We all succumb to the ‘do more, be more, excel’ mentality. But is it always possible to be everything we want to be?
Mediocrity – such a loaded word. But if the reaction to Canadian blogger Krista O’Reilly Davi-Digui’s post ‘What if all I want is a mediocre life?’ is anything to go by, it’s fast becoming something acceptable, rather than shameful. In it, O’Reilly Davi Digui questions a ‘noisy’ world, with its ‘loud, haranguing voices lecturing me to hustle, to improve, build, strive, yearn, acquire, compete and grasp for more. For bigger and better. Sacrifice sleep for productivity. Have a huge impact on the world. Make your life count.’
The post instantly went viral and, judging by the legions of commenters who thanked O’Reilly Davi-Digui for speaking their truth, it was clear that there was a low-level rebellion brewing in ‘the middle’.
‘Sometimes all this rhetoric about efficiency is just unbearable, so people like to have a chance to ease up a little,’ says researcher and philosopher Gloria Origgi, co-author of an Oxford University paper on mediocrity, or what she and co-author Diego Gambetta call – wait for it – ‘kakonomics’ (kakos being Greek for bad!).
So the case for mediocrity appears to be a reaction to the pressure to excel… But what is so wrong about aspiring to greatness?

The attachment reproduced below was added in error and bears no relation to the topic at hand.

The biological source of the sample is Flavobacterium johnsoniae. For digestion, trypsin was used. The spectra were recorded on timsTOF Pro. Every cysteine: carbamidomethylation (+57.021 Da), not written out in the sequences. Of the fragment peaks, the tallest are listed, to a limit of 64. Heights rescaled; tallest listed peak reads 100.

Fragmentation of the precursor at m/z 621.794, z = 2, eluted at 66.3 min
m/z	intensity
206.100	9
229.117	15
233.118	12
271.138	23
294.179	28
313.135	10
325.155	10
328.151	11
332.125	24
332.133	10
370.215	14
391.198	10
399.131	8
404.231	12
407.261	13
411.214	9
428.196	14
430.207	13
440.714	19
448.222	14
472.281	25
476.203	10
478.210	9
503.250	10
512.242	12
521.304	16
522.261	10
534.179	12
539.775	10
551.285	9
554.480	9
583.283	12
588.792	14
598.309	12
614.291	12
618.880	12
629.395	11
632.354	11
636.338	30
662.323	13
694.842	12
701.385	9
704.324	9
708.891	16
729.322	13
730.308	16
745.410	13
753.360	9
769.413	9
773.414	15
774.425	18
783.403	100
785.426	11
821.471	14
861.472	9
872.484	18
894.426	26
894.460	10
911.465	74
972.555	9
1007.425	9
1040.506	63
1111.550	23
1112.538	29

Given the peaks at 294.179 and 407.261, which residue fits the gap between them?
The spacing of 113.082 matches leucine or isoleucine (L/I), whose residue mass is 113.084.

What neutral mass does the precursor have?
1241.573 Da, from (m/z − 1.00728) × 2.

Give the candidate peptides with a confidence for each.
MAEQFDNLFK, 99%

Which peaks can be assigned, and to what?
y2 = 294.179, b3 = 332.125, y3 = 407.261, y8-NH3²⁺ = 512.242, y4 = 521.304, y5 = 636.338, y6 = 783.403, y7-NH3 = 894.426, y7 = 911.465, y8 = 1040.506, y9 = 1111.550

‘We all have our strengths and weaknesses,’ says Mark Manson, a popular blogger on personal development issues, ‘but the fact is, most of us are pretty average at most things we do. And even if we’re truly exceptional at one thing – say math, or jump rope, or making money off the gun black market – chances are we’re pretty average or below average at most other things.’ Manson uses a bell curve to illustrate how the truly exceptional – good and bad – occupy the furthest (minutest) ends of the spectrum, with 60% of us making up the bulging middle. To become truly great at something, he adds, you have to devote time and energy to it. And since we have families to feed and kids to ferry to soccer practice, not to mention the Two Oceans to train for – and limited time and energy (it’s the ‘middle’ that does all the work, after all) – ‘few of us become truly exceptional at more than one thing, if anything at all’ he says.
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